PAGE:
While Charles Dickens did not invent the Victorian Christmas, his book ‘A Christmas Carol’ is credited with helping to popularise the traditions of the festival. Its themes of family, charity, goodwill, and happiness encapsulate the spirit of the Victorian Christmas and remain central to the Christmas we celebrate.

Between 1843 and 1848, Dickens published five Christmas novellas, one of which was to become one of the most oft filmed, staged, read, sung, repeated, copied, adapted Christmas stories. A Christmas Carol’ was written in October to November and published in December of 1843. By January of 1844 it was on its third edition. In February, the first theatrical production of ‘A Christmas Carol’ took place with a further eight productions appearing in quick succession. In the years that followed Dickens published ‘The Chimes’ in 1844, ‘The Cricket on the Hearth’ in 1845, ‘The Battle of Life’ in 1846 and after a break of a year which he is said to have regretted, ‘The Haunted Man and the Ghost Bargain’ in 1848.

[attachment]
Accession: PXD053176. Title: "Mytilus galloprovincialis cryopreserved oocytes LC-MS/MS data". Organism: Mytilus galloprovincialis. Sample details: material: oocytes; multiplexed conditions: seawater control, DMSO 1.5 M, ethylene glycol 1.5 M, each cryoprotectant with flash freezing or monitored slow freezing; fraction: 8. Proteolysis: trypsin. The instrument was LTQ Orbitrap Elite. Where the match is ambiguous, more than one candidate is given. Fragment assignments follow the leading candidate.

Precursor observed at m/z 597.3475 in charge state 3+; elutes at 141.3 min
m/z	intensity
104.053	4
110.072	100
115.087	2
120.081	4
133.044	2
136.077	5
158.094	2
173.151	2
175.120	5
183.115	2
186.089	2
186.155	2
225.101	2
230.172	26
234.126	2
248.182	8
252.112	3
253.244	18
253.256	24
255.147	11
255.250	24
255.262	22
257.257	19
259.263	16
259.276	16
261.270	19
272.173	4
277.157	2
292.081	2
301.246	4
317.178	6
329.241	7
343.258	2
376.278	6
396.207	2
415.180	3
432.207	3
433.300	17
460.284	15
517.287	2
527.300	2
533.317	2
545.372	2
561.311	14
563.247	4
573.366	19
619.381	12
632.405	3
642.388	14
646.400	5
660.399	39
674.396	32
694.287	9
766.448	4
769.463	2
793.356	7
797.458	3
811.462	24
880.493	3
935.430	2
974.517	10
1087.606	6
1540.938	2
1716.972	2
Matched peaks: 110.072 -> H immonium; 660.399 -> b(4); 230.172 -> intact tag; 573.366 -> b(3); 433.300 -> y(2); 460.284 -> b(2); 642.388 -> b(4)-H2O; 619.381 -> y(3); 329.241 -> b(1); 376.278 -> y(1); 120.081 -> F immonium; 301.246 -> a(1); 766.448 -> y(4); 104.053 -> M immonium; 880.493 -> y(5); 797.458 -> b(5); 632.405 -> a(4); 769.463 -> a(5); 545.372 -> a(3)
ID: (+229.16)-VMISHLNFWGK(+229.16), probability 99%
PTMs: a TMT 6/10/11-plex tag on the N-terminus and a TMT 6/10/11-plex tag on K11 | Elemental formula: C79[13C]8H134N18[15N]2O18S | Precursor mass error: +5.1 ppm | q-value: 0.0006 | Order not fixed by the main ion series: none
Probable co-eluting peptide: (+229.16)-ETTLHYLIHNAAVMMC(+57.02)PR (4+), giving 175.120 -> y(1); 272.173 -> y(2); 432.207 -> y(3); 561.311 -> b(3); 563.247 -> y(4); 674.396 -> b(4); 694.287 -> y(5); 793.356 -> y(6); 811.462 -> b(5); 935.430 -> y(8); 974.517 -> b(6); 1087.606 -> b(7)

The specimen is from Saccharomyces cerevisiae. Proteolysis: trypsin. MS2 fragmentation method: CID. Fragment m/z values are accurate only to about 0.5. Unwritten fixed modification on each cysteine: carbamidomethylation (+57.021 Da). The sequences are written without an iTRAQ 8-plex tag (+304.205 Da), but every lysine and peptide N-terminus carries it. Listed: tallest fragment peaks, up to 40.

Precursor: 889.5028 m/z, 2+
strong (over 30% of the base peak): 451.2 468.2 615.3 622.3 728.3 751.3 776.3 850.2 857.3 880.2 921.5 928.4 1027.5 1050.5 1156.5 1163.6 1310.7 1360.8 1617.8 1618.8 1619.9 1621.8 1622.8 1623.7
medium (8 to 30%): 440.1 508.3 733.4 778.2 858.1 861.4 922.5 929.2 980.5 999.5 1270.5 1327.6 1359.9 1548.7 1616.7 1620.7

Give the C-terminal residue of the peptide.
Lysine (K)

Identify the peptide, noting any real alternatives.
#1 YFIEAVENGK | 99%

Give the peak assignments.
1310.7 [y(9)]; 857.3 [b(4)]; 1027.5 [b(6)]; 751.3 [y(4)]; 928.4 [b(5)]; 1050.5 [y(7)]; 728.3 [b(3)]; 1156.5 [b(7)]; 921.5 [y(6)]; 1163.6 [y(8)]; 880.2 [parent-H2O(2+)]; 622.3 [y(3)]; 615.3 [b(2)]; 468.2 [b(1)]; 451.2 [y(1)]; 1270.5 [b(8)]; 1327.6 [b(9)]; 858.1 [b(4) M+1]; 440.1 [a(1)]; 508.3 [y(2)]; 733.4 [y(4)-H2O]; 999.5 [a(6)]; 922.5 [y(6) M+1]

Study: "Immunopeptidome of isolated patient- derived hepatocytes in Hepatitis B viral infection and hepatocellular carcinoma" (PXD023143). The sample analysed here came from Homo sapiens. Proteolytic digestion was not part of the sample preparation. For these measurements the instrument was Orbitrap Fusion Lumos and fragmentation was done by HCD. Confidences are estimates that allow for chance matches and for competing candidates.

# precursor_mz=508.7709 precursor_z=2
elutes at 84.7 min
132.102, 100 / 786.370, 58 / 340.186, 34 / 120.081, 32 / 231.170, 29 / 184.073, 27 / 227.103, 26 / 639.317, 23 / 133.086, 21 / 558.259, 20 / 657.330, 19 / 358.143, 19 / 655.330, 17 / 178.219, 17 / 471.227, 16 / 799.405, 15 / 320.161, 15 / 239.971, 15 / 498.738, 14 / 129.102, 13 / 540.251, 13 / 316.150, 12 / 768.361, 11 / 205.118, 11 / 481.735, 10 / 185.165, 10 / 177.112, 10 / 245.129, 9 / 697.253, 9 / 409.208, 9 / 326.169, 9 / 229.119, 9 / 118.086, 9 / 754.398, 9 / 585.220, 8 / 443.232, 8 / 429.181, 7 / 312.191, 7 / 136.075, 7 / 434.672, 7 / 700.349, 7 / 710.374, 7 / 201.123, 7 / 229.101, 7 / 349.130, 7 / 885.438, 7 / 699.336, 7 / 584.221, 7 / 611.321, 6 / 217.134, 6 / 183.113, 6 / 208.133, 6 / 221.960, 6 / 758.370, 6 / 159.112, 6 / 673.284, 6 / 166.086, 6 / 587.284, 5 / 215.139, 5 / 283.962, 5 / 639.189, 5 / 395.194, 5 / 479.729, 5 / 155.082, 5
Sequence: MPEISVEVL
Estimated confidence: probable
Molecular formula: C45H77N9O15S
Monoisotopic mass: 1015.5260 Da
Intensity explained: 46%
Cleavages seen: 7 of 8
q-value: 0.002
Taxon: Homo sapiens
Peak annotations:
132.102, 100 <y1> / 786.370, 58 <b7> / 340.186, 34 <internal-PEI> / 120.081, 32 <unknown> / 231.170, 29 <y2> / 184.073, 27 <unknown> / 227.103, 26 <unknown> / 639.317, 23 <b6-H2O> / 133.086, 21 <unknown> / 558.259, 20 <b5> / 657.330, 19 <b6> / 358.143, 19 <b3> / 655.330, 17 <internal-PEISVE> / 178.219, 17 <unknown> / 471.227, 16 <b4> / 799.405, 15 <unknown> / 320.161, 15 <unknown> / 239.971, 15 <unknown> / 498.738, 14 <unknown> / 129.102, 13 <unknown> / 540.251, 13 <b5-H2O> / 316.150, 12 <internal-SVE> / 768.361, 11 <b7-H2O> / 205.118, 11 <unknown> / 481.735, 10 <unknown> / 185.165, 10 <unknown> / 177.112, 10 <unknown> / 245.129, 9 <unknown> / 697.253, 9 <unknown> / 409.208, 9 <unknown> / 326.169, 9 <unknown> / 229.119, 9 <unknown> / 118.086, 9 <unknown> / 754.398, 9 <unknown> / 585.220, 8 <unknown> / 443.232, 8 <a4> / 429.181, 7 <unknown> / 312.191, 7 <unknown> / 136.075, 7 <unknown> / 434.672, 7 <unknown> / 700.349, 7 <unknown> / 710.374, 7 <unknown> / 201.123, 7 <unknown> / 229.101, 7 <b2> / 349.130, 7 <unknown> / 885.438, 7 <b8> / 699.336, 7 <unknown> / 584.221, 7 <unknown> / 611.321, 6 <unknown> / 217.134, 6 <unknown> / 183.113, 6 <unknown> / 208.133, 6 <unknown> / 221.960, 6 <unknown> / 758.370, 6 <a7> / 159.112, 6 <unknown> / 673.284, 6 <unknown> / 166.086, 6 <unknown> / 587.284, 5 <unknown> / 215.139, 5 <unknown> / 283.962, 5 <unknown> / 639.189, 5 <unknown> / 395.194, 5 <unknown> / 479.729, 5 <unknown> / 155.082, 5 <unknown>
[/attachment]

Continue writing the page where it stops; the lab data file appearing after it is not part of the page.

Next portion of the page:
As well as being a prodigious talent, Dickens was a canny businessman and for all the later Christmas novellas, the theatrical production opened on the same day as the book publication.

Dickens was the owner and editor of two literary magazines, ‘Household Words’ and then ‘All the Year Round’, where serialisations of his stories appeared along with contributions by other writers such as Elizabeth Gaskell and Wilkie Collins. In both magazines, Dickens regularly wrote Christmas stories and special Christmas issues were produced.

There are many Christmas tales in the Library by Dickens and others, why not borrow one today?


With thanks to our colleagues in Museums and Galleries Edinburgh and Information and Learning Resources for lending us the many curios included in the display.


Christmas and New Year opening hours

Libraries’ opening hours over the festive period:

Saturday 23 December – normal hours
Monday 25 December – closed
Tuesday 26 December – closed
Wednesday 27 December – normal hours
Thursday 28 December – normal hours
Friday 29 December – normal hours
Saturday 30 December – normal hours
Monday 1 January – closed
Tuesday 2 January – closed